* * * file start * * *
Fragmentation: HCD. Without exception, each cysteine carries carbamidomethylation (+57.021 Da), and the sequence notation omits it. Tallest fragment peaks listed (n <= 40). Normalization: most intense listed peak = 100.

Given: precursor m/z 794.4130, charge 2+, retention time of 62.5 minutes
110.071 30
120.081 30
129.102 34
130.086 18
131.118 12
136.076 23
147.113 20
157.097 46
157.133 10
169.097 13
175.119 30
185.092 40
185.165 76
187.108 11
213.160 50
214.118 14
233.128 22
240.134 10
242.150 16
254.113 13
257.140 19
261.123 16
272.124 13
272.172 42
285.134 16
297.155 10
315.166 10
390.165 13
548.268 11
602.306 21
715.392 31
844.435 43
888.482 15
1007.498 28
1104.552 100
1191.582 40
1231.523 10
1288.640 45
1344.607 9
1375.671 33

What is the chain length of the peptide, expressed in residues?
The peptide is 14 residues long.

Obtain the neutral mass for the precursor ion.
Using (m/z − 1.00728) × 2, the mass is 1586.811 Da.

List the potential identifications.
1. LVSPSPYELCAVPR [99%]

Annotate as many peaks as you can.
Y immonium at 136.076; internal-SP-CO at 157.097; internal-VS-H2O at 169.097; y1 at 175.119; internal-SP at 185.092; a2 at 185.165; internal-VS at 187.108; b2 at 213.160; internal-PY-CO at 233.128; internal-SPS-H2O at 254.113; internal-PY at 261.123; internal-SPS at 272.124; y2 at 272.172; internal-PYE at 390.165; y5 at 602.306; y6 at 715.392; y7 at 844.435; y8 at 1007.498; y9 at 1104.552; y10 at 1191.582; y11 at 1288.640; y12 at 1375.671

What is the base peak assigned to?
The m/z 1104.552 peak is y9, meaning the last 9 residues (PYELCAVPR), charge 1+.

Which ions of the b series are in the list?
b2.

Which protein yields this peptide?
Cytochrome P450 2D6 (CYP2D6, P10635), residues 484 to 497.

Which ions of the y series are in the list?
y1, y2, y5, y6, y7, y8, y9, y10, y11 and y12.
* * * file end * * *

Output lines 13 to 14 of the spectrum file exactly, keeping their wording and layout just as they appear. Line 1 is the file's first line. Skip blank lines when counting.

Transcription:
175.119 30
185.092 40